C. Reason for Instructional Strategies and Student Activities
The initial discrepant event demonstration is intended to introduce the essential question while the laboratory exercise gives student an opportunity to discover the answer to the question on the basis of their own inquiry.

Physics Standard #3g.  Students know how to solve problems involving heat flow, work, and efficiency in a heat engine and know that all real engines lose some heat to their surroundings

Grade 9-12 Writing Strategies Cluster 2, I:  Narrate a sequence of events and communicate their significance to the audience.
A:  Structure ideas and arguments in a given context by giving supporting and relevant examples
     A. Cognitive
After completing an inquiry investigation students will be able to define the relationships between force, pressure and work.

     B. Affective
Students will work in groups of 4 to investigate the relationships between force and pressure.
Students will share data via internet.

     C. Psychomotor
Students will perform laboratory operations.

     D. Language Development
After completing a laboratory investigation students will write a detailed description of the results of that investigation with emphasis on the errors and uncertainties inherent in the measurement techniques
     A. Diagnostic/Entry Level
Formal diagnostic assessment in the form of a quick-write.  Once the student s have written their definitions of “pressure”  three are chosen and read aloud without identifying the authors.  Ask for a show of hands to vote for the best one.

     B. Formative-Progress Monitoring
Assessment by walking around – during lab work check for understanding.

     C. Summative
Lab report with emphasis on relationship between frictional force and force associated with pressure – how one depends on area of plunger and other does not.
Since the lesson is primarily focused on group work and written response, differentiation for ELL students will be primarily concerned with group placement and written product
1.)  Content/Based on Readiness, Learning Profile or Interest
Each of the ELL students is given opportunity to do the anticipatory reading in teachers presence and ask questions before and after school.  Check individually for comprehension during walkaround.

2.)  Process/Based on Readiness, Learning Profile or Interest
Place Elena in a group with a strong on-task leader to maintain focus.  When she is found to be lagging in content mastery encourage her to consult with other students.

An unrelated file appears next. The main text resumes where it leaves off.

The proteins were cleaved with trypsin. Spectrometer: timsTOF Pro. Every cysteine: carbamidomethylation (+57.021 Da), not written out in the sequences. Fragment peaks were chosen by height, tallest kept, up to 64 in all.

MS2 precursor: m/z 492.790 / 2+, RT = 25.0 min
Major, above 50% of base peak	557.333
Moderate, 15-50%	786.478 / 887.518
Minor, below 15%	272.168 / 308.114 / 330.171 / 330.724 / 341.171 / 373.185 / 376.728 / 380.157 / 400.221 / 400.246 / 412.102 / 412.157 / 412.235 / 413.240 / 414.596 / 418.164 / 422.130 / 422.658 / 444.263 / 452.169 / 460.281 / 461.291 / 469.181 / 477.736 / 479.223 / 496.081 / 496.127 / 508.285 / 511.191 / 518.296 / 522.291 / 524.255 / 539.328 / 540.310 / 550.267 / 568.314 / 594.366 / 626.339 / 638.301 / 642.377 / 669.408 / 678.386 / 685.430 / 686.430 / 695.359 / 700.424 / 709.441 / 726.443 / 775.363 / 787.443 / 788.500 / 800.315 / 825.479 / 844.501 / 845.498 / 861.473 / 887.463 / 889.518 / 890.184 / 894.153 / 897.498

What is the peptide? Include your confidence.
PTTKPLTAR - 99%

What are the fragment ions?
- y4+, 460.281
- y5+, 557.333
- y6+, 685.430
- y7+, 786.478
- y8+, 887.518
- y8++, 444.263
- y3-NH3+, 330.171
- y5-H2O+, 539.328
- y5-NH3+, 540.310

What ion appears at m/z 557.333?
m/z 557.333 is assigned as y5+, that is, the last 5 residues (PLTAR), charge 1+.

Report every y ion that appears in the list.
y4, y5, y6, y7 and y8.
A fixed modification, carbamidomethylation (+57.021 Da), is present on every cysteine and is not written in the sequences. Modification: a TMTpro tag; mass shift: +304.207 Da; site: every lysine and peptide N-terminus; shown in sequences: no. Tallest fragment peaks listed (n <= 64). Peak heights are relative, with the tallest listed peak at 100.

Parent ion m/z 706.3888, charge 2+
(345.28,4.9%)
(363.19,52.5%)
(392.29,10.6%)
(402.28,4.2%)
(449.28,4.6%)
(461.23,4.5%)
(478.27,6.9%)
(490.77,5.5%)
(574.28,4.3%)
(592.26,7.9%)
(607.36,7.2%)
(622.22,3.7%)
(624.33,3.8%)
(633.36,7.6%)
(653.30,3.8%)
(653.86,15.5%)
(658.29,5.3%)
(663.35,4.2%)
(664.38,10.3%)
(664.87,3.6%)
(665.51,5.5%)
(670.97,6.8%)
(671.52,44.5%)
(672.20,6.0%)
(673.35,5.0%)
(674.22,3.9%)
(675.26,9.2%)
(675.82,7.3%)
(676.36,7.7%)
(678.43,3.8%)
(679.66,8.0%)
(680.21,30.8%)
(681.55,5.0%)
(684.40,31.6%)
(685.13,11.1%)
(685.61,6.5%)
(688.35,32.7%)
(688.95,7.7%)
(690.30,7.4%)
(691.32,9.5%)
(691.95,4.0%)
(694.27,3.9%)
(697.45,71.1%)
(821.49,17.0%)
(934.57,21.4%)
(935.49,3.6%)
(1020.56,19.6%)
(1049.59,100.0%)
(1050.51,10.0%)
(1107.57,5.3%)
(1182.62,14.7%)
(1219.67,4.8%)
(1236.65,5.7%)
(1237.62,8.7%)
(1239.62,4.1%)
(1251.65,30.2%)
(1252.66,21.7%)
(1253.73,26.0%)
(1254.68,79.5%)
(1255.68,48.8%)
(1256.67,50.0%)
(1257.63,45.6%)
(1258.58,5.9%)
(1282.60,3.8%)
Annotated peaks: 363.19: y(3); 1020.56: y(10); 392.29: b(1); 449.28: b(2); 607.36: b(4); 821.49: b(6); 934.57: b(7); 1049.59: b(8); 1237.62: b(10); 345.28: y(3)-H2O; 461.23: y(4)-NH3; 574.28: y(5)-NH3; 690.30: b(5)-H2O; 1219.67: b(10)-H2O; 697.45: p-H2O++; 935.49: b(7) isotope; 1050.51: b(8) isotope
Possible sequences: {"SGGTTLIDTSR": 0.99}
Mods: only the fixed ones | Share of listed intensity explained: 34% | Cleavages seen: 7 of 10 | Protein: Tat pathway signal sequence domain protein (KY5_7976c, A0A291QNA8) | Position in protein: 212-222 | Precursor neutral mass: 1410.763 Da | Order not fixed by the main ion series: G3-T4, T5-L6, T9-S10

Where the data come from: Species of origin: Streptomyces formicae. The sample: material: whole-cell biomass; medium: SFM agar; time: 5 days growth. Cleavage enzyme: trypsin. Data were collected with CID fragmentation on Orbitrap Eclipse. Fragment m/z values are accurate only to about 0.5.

Place Ibram in a highly inclusive group and encourage him to share content mastery with other group members or other students.  It may be valuable to place him in the same group as Elena, or another highly social student who can turn to him for help with content mastery.
Maria, because of her youth, may struggle with the content of this lesson.  Place her in a group with a strong and sympathetic mentor who can be expected to have good mastery of the content and be able to communicate it to her.

3.)  Product/Based on Readiness, Learning Profile or
In all three cases emphasis is placed on graphical presentation for assessment.  Give detailed feedback and encouragement on written product. For Maria, allowance to be made for grammar and usage and for lack of time for homework.


1.)    Content/Based on Readiness, Learning Profile or Interest
The anticipatory reading will be supplemented with a link to a video defining pressure (http://youtu.be/HH5ozisF_fg) and a second link discussing Pascal’s Principle will be available at the end of the class (http://youtu.be/YlmRa-9zDF8).  Available to all students, Alex will be encouraged to use it as a supplement to his reading and Ross because it will appeal to him as a visual learner.

2.)    Process/Based on Readiness, Learning Profile or Interest
Since very little written instruction is provide for this exercise the social interaction within the small groups is very important so placing Ross and Alex in appropriate groups will be important.
Place Alex in a highly socially accepting group with a strong group leader and at least one member who can be expected to master the content relatively quickly.  Encourage Alex to seek assistance with any difficulty from the rest of his group
Place Ross in a group with at least one student who does not easily get off task.  When checking in with this group, encourage Ross to take detailed notes on the group’s work so as to help him maintain focus.

3.)    Product/Based on Readiness, Learning Profile or Interest
Encourage both Alex and Ross to emphasize graphical analysis and sketches to supplement the written work on their laboratory reports
(Describe what the teacher does. Include differentiation strategies.)
A.     Anticipatory Set/Into